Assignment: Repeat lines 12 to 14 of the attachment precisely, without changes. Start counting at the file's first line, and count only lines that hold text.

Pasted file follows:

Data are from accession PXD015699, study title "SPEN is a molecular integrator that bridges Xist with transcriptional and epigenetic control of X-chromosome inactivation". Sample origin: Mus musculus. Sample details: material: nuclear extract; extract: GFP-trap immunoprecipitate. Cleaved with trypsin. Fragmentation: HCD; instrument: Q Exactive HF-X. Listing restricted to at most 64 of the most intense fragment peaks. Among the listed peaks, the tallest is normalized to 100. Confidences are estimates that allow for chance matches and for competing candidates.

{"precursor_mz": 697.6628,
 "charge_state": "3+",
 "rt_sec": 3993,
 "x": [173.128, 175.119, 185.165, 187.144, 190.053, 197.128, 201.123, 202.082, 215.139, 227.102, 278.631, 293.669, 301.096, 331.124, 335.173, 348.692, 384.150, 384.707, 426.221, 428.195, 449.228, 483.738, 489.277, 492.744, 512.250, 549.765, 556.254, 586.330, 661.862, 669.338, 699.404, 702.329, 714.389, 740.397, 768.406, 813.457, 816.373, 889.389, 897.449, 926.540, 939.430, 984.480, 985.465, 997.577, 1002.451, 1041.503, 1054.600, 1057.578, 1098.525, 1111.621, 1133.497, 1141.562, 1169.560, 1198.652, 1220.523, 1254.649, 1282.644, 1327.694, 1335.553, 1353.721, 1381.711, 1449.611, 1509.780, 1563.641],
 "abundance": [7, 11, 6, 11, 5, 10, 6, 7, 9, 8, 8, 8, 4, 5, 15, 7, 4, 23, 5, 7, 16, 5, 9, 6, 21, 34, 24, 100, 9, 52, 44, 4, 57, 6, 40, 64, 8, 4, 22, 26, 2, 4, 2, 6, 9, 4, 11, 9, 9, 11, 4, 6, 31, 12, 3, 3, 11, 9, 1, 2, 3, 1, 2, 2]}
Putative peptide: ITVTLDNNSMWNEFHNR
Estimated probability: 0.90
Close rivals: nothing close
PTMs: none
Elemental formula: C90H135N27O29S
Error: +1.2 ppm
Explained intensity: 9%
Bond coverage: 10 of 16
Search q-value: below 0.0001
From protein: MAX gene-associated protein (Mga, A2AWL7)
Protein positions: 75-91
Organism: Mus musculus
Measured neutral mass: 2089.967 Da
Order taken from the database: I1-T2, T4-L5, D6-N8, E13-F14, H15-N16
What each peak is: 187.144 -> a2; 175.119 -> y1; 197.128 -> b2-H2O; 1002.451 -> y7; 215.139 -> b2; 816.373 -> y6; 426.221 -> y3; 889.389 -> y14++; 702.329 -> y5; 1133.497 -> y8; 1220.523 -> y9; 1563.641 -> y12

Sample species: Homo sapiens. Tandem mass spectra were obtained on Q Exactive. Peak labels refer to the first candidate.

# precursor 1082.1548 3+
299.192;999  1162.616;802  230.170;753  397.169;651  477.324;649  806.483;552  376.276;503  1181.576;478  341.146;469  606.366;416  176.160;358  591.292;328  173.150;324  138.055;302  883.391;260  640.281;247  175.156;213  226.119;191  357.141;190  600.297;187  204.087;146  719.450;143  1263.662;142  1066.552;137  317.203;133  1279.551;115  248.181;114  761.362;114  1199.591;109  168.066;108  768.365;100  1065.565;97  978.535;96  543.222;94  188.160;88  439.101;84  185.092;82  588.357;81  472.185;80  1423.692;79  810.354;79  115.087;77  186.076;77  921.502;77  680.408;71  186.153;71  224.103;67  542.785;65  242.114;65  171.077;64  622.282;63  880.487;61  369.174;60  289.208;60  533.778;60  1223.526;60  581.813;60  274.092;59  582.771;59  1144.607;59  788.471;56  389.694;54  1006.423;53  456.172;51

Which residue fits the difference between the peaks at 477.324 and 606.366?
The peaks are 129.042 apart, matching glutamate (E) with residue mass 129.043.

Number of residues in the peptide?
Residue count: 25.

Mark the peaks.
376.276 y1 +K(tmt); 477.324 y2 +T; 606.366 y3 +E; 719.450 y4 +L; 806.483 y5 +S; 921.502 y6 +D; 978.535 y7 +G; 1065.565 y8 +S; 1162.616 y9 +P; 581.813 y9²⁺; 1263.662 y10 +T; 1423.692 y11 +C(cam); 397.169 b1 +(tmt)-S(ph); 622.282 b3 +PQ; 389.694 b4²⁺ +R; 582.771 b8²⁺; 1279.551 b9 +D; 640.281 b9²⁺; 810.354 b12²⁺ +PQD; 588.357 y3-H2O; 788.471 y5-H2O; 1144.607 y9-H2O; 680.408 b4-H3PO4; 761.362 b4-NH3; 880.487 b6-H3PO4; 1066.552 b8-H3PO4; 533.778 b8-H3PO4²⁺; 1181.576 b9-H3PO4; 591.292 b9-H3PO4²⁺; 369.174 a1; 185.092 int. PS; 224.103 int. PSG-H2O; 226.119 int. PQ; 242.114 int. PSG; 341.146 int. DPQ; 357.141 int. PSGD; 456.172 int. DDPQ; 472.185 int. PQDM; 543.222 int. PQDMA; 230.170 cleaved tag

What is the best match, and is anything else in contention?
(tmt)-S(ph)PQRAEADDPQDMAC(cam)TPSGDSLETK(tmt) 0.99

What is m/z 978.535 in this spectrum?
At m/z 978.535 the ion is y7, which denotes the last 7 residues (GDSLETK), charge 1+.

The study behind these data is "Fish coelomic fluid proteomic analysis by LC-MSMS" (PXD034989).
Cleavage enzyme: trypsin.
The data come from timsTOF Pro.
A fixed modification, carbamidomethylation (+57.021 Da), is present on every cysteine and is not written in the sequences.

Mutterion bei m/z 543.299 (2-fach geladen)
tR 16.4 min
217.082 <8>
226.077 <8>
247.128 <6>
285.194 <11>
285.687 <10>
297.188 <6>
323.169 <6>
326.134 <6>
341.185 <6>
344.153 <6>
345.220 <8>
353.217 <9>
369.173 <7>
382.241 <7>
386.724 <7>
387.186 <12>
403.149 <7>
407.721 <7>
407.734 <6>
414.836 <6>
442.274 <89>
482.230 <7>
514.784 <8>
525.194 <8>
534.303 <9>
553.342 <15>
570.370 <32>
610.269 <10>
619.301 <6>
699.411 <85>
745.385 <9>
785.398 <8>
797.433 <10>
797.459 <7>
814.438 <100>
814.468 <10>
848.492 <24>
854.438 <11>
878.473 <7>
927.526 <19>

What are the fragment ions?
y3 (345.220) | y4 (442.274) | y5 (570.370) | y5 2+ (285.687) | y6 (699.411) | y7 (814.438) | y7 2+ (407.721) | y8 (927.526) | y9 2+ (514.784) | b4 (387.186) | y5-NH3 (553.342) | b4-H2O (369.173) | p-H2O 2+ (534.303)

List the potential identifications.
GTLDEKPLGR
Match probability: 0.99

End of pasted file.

Error: +1.2 ppm
Explained intensity: 9%
Bond coverage: 10 of 16